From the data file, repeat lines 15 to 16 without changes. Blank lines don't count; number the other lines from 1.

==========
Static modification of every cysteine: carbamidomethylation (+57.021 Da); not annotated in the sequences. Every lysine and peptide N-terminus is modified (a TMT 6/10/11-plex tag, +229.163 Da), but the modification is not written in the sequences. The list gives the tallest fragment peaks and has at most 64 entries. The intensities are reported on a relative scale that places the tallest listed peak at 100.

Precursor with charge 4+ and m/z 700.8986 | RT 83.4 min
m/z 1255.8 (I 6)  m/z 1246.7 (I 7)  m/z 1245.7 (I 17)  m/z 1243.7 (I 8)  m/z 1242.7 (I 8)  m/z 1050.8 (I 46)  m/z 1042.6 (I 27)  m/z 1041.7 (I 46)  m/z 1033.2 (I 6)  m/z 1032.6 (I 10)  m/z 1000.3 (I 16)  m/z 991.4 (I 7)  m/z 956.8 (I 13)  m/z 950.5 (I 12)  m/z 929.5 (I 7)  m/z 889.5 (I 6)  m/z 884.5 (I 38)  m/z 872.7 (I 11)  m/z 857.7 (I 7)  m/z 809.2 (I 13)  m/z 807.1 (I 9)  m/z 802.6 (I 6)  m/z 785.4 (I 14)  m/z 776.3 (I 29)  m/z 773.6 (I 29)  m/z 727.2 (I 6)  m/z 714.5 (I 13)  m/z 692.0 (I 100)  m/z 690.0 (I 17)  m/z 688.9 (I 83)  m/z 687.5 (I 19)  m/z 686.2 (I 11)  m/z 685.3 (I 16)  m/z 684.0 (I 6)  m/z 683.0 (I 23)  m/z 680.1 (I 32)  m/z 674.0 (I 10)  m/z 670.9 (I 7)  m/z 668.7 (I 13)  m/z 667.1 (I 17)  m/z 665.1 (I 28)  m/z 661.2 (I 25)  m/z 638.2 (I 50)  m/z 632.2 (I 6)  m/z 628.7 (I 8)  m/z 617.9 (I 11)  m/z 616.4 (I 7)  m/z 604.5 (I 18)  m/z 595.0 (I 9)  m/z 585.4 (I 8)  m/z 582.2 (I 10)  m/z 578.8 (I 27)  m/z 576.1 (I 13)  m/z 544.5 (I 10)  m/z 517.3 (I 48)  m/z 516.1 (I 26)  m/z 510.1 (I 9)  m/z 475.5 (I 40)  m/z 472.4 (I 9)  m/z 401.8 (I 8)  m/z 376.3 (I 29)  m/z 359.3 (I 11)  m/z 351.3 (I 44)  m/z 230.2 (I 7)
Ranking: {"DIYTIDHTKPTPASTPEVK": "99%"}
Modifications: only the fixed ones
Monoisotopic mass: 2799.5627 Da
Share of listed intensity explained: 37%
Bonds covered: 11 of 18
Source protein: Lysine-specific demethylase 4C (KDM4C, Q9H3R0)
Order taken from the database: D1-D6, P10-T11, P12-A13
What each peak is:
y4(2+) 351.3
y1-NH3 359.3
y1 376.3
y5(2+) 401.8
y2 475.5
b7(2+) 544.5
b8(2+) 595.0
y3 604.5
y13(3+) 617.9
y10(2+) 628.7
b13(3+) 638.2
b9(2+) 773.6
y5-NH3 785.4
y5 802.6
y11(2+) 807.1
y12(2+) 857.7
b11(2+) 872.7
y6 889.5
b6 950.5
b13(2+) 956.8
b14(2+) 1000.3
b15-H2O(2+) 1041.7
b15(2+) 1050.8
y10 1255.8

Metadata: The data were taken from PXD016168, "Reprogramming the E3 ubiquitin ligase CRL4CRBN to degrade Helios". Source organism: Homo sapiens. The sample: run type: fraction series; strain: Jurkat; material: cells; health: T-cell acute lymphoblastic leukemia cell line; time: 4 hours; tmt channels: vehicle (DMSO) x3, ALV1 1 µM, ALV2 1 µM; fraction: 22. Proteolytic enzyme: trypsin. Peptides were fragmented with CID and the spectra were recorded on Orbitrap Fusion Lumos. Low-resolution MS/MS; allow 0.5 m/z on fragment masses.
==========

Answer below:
y5(2+) 401.8
y2 475.5